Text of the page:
choosing an attorneyI recommend you research and interview several divorce attorneys. This can help you develop and clarify some of your goals and interests and help confirm the choice of process you and your spouse want to use. It’s important to keep in mind that an attorney is only one member of what hopefully will be a team of professionals to help you on your “getting unmarried” journey. Child specialists, financial specialists specifically experienced in divorce planning, and possibly a coach should also be considered as a part of your team. My reason for suggesting these other professionals is simple. They each are experts in their respective fields. Attorneys are not really trained to be financial specialists nor are they trained to be therapists or child specialists. They are trained to be attorneys and are a much needed part of your divorce team. Divorce however, is more than a legal event. Getting unmarried is a financial, emotional, and relational event as well as a legal event. Think about it, if you were to have heart surgery would you choose a general practice physician? I doubt it. Getting unmarried is like having open-heart surgery on your life’s finances, your children and multiple relationships. You will, in my opinion, be better served by having a team of experts in their respective fields assisting you and your spouse on this journey. Now back to choosing an attorney. You want someone who supports you and the type of process you and your spouse want to use. You will both want someone who listens to you, someone who doesn’t necessarily tell you what you want to hear but rather someone who has the wherewithal and will honestly be a realistic advocate. If an attorney promises you specific outcomes in your divorce, I would encourage you to run the other way; don’t walk. A good divorce attorney knows there is no certainty of outcomes in the divorce arena. You want a problem solver not a problem maker. There are plenty of good problem solver types of attorneys around. Unfortunately, as in any profession, there are some problem makers as well. How do you find the problem solvers? In today’s wired world you can Google the attorneys name, check out their website, LinkedIn profile and Facebook pages. You can do all this before ever picking up the phone. If you do thorough research and interview several attorneys you should be able to distinguish between the problem solvers and problem makers. You may want to consider making an initial phone call to an attorney before scheduling an interview session. This can tell you how quickly they return calls and how connected you might feel towards them from your initial phone conversation. It will also save you and the attorney time if you decide not to set up a face-to-face interview after the phone call. When interviewing attorneys, ask how they will communicate with you. Some clients think their attorney and other professionals should be available for them around the clock.  Remember you are not their only client and they have a personal life and schedule as you do. Ask them if they will be communicating directly with you or will their assistant or paralegal. Ask them what you should expect in terms of them replying to your phone calls and/or emails. It’s better for both you and the attorney to have clear expectations up front to avoid disappointment later on. Traditionally, I believe most individuals begin the process of getting unmarried through contact with an attorney. Part of the reason for this is our culture including media has conditioned us to first approach divorce through the legal channel. While I certainly would not discourage anyone from beginning the divorce process through the legal avenue, there are other approaches. It may be through a marital counselor, therapist, financial professional, divorce coach or some other channel. While the majority of divorce cases still begin with attorneys on board, it is not unusual for a couple to begin the process with a child specialist, financial specialist, or divorce coach, brining the attorneys on board at a later time. This approach is dependent upon the comfort level of each spouse, their priorities, needs, and concerns. The point is the divorce process can begin in a number of avenues and does not necessarily have to always begin with the attorney. In my next and final post in this series I will offer some questions for you to consider when interviewing an attorney.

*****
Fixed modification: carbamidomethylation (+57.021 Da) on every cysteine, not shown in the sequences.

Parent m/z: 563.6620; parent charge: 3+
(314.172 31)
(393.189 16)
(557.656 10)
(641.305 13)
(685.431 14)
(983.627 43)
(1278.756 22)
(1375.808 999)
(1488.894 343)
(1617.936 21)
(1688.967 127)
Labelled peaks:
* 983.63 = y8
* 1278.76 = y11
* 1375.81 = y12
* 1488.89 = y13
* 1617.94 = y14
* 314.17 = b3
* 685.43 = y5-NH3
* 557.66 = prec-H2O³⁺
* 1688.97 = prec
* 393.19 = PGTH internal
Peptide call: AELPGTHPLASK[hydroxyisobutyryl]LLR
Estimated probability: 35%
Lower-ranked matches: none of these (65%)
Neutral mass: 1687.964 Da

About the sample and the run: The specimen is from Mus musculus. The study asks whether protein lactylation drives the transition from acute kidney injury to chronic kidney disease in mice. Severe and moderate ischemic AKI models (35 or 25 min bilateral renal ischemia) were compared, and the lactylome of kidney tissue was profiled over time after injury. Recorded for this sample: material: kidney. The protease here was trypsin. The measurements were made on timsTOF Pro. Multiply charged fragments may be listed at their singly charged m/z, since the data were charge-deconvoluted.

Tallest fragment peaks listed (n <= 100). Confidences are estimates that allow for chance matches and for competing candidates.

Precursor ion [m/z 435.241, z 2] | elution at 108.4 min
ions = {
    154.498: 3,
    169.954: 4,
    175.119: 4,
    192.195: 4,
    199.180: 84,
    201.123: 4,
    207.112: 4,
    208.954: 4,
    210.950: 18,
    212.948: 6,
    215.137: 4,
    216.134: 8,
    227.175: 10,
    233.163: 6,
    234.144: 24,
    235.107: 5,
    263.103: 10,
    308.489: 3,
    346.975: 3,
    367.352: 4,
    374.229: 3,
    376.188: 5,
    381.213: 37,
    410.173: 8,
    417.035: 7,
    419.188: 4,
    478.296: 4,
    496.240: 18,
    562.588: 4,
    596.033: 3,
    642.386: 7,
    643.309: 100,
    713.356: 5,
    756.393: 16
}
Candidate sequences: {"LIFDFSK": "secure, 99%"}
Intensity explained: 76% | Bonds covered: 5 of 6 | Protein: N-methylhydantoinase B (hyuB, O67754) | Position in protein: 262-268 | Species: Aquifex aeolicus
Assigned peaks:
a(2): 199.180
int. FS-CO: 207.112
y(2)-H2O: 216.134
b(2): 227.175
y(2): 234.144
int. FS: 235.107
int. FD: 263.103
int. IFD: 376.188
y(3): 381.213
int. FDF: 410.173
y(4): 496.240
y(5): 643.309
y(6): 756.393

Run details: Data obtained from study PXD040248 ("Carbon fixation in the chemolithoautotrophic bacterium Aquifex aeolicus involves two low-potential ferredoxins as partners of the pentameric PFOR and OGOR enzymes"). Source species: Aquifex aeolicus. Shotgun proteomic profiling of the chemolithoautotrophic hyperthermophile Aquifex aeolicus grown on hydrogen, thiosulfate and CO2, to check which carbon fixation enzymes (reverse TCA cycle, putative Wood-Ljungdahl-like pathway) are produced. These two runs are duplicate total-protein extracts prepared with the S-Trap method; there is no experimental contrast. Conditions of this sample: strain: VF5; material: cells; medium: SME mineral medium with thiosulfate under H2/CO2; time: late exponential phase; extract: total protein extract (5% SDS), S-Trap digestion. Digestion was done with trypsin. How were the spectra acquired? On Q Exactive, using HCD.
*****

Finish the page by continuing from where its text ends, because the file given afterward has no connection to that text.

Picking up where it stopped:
choosing an attorneyChoosing an attorney to represent you in a divorce proceeding at first may sound fairly straightforward. Too often I see this critical step not being given the attention it deserves. Sometimes it is simply a friend, relative or co-worker who refers someone who they felt or heard was good. While everyone means well, I suggest they probably don’t know what your goals and interests are for your divorce. They don’t know if a particular attorney is a good fit for you. Sometimes a client will find the first attorney who tells them what they want to hear. This often is a big red flag. Ultimately, only you will be able to decide who the best fit may be for your circumstances. I hope this three part series of posts on the importance of choosing an attorney, issues to consider when choosing an attorney, and finally some questions to ask a divorce attorney, will provide you with some valuable insights. I believe choosing an attorney is the third most important decision you will make on your journey to get unmarried. Remember in The first post of “Getting Unmarried” the most important decision is deciding to get unmarried in the first place. In Part II, I wrote the second most important decision is to research and decide “How to get unmarried;” essentially deciding on the divorce process that you feel–and hopefully your spouse feels–will accomplish the goals you both want to achieve. The third most important decision I’ll cover in this first of a three part series will be on the importance of choosing an attorney for yourself and equally as important if not more important is who your spouse decides to hire as an attorney. But let’s put first things first.  In my way of thinking, you can’t begin to choose an attorney until you first, decide to get unmarried and, secondly, decide what type of divorce process you and your spouse want to use. Provided you have made these first two decisions, let’s make an assumption that both you and your spouse will want an attorney. If you have children from your marriage and or have significant assets and/or liabilities to ultimately allocate between you and your spouse in a property settlement, I strongly encourage everyone with these circumstances to be represented by an attorney. Let me disclose here, I am not an attorney. Too many do it yourself divorce packages often result in repeated appearances in court and end up being significantly more costly to the clients down the road. Leaving it to guesswork or not giving your property settlement the attention it deserves can be costly. Remember your marriage may not last forever but your property settlement will. If you have children let me share this quote by Neil Postman, an American writer and professor, with you. “Children are the living messages we send to a time we will not see.”  When children are involved they will be watching closely for the messages you and your spouse send to them about your divorce. They will live and carry those messages throughout their lifetime. For these reasons, give careful and thoughtful consideration to the process you choose for your divorce and the attorneys both you and your spouse end up hiring. In the second part of this series, I outline important issues to consider when choosing an attorney.